Labour leadership frontrunner Jeremy Corbyn and Scottish First Minister Nicola Sturgeon have agreed to share the proceeds of the Magic Money Tree. Both politicians had previously promised to tap the mythical source of free government revenue to fund their programmes.
The contents of the magical pot of money can be accessed in a number of ways. One method, favoured by Mr Corbyn, involves the Bank of England printing money and giving it to the government. By invoking the powers of the magical tree, Mr Corbyn hopes to avoid the high inflation that has occurred every other time any government anywhere has tried this tactic.
North of the border the mythical tree's largesse is accessed via Scotland's oil reserves. Luckily the tree's magical powers ensure there is still plenty of money to go around even after the oil price has fallen by half and as Scotland's North Sea oil reserves run dry.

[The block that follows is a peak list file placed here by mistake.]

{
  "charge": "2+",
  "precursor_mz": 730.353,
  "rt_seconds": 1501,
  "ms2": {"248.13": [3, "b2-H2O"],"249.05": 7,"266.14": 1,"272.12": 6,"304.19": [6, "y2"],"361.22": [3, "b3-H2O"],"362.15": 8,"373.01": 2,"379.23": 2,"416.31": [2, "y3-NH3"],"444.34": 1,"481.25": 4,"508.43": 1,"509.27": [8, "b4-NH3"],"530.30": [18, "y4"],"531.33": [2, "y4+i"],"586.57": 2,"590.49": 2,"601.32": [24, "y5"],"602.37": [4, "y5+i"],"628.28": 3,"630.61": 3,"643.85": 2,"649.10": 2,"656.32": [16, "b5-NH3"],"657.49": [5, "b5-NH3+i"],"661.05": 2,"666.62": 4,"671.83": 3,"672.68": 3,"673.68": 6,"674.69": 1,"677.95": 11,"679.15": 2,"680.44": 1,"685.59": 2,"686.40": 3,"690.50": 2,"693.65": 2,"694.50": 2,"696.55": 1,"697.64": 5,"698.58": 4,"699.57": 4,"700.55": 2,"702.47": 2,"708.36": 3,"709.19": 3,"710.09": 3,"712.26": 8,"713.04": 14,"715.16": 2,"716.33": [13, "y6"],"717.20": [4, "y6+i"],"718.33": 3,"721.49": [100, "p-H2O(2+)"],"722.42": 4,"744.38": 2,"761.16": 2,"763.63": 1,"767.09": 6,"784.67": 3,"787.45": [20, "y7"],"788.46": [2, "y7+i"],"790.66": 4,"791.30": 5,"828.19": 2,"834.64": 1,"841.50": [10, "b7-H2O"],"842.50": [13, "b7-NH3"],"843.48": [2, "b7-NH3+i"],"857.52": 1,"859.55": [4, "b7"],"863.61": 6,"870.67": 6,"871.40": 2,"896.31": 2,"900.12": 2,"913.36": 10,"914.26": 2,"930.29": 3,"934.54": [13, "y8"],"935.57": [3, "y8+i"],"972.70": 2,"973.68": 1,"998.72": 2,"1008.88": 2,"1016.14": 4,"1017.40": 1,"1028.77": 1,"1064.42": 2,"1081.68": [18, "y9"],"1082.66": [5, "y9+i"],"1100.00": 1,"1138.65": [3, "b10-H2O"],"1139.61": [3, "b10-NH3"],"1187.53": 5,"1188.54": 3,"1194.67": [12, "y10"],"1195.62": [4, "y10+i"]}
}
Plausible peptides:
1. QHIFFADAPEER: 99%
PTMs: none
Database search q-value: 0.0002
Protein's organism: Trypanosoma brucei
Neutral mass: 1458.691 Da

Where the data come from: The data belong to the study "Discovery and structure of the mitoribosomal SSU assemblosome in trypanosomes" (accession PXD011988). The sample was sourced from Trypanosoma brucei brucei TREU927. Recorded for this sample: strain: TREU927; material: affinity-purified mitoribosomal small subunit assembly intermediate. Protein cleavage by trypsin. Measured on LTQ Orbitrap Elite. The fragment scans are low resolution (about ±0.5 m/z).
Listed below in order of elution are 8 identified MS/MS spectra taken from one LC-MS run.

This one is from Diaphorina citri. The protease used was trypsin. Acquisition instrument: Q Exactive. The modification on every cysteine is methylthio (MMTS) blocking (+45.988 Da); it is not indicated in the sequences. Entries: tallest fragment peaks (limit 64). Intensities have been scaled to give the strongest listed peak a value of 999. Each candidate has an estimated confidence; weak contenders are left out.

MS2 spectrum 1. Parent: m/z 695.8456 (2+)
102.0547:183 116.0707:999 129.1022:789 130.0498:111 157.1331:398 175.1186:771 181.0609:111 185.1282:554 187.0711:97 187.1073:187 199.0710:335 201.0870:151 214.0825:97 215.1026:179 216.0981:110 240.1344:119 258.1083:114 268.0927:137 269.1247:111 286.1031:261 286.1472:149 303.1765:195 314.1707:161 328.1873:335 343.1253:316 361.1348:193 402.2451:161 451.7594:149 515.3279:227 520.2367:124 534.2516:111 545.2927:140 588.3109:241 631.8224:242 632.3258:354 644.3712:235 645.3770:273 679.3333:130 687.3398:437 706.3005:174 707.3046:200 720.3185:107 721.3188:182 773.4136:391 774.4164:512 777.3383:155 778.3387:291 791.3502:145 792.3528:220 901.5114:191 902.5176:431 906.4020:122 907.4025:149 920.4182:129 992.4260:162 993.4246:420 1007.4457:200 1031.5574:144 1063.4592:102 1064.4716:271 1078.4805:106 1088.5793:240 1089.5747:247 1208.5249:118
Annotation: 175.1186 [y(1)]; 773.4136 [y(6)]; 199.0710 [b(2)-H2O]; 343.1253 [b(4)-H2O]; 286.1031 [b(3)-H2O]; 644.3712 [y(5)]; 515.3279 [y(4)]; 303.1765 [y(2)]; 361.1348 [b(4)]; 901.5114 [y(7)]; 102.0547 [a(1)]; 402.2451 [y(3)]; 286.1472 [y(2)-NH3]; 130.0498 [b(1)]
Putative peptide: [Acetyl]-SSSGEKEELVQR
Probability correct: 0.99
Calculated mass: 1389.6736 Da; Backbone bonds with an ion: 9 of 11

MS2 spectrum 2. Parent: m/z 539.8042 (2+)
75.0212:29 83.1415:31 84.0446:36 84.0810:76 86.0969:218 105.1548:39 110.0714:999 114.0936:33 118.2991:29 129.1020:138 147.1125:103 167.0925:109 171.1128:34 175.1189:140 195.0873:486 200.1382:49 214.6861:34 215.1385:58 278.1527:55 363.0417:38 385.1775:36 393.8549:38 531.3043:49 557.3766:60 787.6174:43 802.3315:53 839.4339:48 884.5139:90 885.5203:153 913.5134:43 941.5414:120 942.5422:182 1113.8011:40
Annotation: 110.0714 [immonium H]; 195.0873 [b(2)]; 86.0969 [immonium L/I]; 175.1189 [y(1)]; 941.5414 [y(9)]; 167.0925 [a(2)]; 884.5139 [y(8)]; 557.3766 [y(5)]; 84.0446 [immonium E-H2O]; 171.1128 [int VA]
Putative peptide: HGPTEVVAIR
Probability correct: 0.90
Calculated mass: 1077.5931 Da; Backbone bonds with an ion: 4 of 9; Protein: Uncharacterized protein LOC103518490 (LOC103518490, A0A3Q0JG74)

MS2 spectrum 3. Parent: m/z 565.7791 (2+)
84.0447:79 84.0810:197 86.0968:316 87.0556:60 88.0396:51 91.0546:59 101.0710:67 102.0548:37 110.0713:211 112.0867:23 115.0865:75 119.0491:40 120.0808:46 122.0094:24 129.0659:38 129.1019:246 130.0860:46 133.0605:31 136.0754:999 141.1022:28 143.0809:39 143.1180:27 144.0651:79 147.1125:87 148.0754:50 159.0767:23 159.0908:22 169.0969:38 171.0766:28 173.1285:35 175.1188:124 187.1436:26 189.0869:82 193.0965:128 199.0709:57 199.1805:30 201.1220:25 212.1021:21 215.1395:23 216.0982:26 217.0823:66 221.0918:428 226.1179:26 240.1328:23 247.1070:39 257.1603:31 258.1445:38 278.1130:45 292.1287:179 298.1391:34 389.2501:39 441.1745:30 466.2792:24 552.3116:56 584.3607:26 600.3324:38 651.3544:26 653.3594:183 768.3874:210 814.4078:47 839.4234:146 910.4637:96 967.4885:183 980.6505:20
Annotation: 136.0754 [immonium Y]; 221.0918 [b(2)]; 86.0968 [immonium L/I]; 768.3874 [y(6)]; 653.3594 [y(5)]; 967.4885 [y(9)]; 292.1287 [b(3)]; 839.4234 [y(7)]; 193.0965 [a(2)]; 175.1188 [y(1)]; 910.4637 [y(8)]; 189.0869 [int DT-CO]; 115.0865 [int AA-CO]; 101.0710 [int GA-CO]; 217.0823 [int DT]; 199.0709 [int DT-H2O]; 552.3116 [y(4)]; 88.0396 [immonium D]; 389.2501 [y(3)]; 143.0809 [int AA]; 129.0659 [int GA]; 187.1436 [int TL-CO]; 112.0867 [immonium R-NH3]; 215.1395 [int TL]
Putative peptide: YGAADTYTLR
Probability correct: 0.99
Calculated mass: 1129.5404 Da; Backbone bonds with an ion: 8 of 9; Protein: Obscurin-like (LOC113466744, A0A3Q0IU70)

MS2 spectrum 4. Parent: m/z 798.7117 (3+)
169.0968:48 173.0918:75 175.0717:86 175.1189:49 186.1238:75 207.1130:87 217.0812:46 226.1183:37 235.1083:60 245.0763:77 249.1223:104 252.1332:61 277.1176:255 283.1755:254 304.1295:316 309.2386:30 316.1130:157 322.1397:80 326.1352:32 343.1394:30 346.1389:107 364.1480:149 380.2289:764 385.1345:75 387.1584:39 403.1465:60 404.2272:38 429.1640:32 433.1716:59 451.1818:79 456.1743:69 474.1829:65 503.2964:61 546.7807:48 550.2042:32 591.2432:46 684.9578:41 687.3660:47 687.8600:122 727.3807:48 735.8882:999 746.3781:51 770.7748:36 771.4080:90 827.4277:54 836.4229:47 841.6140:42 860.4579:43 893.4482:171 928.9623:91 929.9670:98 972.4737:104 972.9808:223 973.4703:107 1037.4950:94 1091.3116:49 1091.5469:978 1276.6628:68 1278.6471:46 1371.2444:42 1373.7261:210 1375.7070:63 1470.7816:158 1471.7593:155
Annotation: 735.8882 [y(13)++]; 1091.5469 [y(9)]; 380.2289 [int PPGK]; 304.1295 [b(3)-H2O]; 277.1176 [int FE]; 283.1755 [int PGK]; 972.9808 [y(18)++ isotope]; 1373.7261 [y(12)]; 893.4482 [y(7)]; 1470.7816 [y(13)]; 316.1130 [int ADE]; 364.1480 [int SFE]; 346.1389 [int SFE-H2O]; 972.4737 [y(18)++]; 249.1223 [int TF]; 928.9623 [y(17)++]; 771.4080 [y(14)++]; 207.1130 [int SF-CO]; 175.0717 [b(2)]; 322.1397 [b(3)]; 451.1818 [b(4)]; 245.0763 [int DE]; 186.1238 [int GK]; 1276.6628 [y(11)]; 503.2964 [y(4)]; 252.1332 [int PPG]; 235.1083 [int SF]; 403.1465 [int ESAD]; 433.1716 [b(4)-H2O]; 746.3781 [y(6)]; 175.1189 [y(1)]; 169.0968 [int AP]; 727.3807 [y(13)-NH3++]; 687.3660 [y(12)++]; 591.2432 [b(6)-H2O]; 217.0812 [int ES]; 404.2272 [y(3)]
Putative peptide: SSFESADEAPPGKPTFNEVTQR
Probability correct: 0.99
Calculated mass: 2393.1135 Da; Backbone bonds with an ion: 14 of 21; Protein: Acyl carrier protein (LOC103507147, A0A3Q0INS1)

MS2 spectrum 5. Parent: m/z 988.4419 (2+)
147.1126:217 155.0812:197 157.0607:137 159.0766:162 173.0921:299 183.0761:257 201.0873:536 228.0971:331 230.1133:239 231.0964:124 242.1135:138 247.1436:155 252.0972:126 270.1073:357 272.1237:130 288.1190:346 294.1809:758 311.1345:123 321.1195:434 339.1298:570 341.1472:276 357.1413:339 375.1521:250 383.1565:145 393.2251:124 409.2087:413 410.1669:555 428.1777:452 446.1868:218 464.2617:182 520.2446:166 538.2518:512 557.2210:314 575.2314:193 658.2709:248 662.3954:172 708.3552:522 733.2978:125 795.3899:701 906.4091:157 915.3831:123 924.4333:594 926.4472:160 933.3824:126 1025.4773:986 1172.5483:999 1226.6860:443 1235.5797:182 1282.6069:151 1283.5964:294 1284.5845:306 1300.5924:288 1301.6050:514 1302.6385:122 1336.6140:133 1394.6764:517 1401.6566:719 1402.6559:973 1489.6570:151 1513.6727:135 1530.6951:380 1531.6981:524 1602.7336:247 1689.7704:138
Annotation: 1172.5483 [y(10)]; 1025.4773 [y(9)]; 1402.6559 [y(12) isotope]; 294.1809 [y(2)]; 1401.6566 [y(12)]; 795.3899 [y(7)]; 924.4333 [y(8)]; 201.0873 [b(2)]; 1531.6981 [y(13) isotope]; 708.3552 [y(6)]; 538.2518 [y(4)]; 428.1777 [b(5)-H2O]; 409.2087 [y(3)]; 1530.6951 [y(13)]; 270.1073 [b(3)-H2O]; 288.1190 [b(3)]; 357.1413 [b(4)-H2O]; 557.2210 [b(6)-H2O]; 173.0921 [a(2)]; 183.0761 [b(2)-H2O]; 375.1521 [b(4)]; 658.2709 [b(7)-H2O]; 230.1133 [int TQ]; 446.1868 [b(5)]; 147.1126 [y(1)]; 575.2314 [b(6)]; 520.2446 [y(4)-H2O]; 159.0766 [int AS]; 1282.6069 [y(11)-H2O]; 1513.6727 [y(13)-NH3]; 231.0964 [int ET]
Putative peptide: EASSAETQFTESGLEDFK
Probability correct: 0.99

"The Magic Money Tree really is almost too good to be true," economist Dave Maynard-Keynes told us. "It's hard to understand why any government would want to rely on regular tax revenue when such a fantastic pot of free cash has been available all along."
Meanwhile, Ms Sturgeon is said to be considering offering a second Scottish independence referendum in the SNP's manifesto for the 2016 Holyrood elections. The poll is expected to pose the question "Do you want tae tell the English tae get tae fuck", with the options "aye" and "ask me again in two years."